One dreary December day in 1993, a soft-spoken young woman, and her infant daughter moved into a flat in Edinburgh, Scotland. Rummaging through her suitcase, the woman withdrew a short stack of coffee stained notebook pages, and sighed, half heart-broken, half relieved.
The woman’s name was Joanne Kathleen Rowling. The pages in her hands comprised the first three chapters of Harry Potter and The Philosopher’s Stone, which the writer penned while living in Portugal the previous three years.
Now she was back in the UK, and living near her sister, Dianne. However, recent failures marred this young woman’s homecoming.
Her marriage to her husband, Jorge, a Portuguese television journalist, had disintegrated, leaving her to care for the couple’s only child, Jessica. In wake of this turmoil, Rowling also left her position as an English teacher.
Devoid of both career options, and romantic prospects, this single mother poured her heart into her two truest passions: her daughter, and her writing. Over the next two years, in between caring for her baby, and battling depression, Rowling would seize virtually every opportunity she could to work on her fantasy novel.
“It was hard, but I made it work,” Rowling said in an interview with Urbanette. “Every time Jessica would fall asleep in her pushchair/stroller, I’d dash to the nearest café and write as much as I could. I wrote nearly every evening. Then, I had to type everything out myself. Sometimes, I hated the book, and all the while I still loved it.”
Rowling finished her book in 1995. However, it would take more than a year to get it published. No less than 12 publishing companies turned her down.
Then, one early evening in August, 1996, she received a telephone call from her agent, Christoper Little, informing her that Bloomsbury, a London-based publishing house, had agreed to publish her book, after the eight-year-old daughter of Bloomsbury’s chairman apparently could not put it down she was so interested. The rest of the story is history.
To this day Rowling’s books have been translated into 68 different languages, and have sold over 450 million copies worldwide, making it one of the most popular book series of all time
Here’s to the ones who dream…
Rowling’s 7 books were adapted into 8 films, the first of which, Philosophers’s Stone, was released in 2001.
For the past month I’ve been toying with possible EFC Halloween projects, none of which have come to fruition. I wanted to make a Resident Evil series music video, or a compilation video of slasher films like Halloween, Scream, and A Nightmare on Elm Street. However, I am all too aware that such projects require a high degree of mental bandwidth, which I have not possessed lately.
Here at Experience Film, I’ve settled on the Harry Potter film series as my Halloween baby this year. I know, its not exactly a horror series, but many persons and creatures associated with Halloween are featured in the HP stories: Witches, werewolves, ghosts, goblins, ghouls, spiders, snakes, gargoyles, and even vampires. So, I figure its a start.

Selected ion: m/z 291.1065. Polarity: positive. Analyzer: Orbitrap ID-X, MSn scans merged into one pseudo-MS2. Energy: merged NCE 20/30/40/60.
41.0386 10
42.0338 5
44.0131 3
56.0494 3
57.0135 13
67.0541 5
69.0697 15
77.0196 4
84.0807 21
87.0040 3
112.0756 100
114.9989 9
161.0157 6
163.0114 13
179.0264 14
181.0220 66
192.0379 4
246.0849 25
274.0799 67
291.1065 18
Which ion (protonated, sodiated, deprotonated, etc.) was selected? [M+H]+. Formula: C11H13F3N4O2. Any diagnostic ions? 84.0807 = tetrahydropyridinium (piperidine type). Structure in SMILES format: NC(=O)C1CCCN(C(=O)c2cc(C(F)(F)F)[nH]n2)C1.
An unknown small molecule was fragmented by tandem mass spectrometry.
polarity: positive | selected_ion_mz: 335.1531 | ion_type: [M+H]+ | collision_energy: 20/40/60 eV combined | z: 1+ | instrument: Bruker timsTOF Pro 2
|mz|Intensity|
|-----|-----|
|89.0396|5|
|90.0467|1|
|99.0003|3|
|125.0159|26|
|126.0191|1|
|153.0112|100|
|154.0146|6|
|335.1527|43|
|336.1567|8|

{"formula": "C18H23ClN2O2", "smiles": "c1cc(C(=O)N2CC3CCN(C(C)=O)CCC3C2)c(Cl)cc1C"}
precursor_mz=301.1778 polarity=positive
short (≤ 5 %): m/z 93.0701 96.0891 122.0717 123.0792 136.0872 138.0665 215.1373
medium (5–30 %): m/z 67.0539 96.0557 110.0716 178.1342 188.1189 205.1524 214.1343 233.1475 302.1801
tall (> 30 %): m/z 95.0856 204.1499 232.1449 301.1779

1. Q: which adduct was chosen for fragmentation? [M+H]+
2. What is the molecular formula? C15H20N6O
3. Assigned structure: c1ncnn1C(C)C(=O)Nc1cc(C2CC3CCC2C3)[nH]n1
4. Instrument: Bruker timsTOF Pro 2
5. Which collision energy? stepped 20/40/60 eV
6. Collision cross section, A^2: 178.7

Besides, I’m very fond of the books, and the movies. Every summer in grade school, and in high school, I would read the next book in the series.
I would go with my family to see the movies every holiday. When Philosopher’s Stone was released in 2001, I was 11 years old, the same age as Harry and his friends. I felt like I could relate intimately to Harry’s social experiences throughout, as I encountered them at roughly the same ages, i.e., his making friends, feuding with them as an adolescent, having a first kiss, and overall, feeling a bit of an outsider, despite having friends around.
The final installment, Deathly Hallows Part 2 was released in 2011. In the decade in between the first and last film, a star-studded cast of actors and filmmakers worked on the series, and most stayed for the entire duration. The core faculty of Hogwarts, and the student cast hardly changed at all. That to me, is the most remarkable aspect of the series, and is what makes it so watchable. Like the Lord of The Rings Trilogy, the Harry Potter series feels like one long continuous movie, with a few intermissions.
That isn’t to say that each film isn’t unique in its own right. As Harry and his friends mature over the course of the series, so do the themes and emotional signature of every film. Joyous enchantment typifies first two films, while fear possesses the third, Prisoner of Azkaban. Sadness arrives in the fourth film to the tune of a traumatizing loss in the arena of The Tri-Wizard Tournament.
The Anger of the Gryffindor Lion emanates from Harry in Part 5, as he leads a resistance movement against the corrupt faction of the Ministry of Magic. In the remainder of the series we discover secrets about certain characters that we never would have imagined, reminding us that it isn’t always prudent to judge a book by its cover.
My goal for A Harry Halloween is to give each of the eight films their own space on this blog, either with their own post, or I may group a few of the films together. I’ll only talk at length about a couple of the movies, but I wish to at least pose a question or do something to acknowledge every film. I’ll space the posts out over the days leading up to Halloween. I hope you come along for the ride. First Stop: Part 1: Harry Potter & The Philosopher’s Stone, and The Sorting Hat Ceremony. Find out which of the 4 Hogwarts houses you are in. Maybe you already know. In the next post I’ll include the test.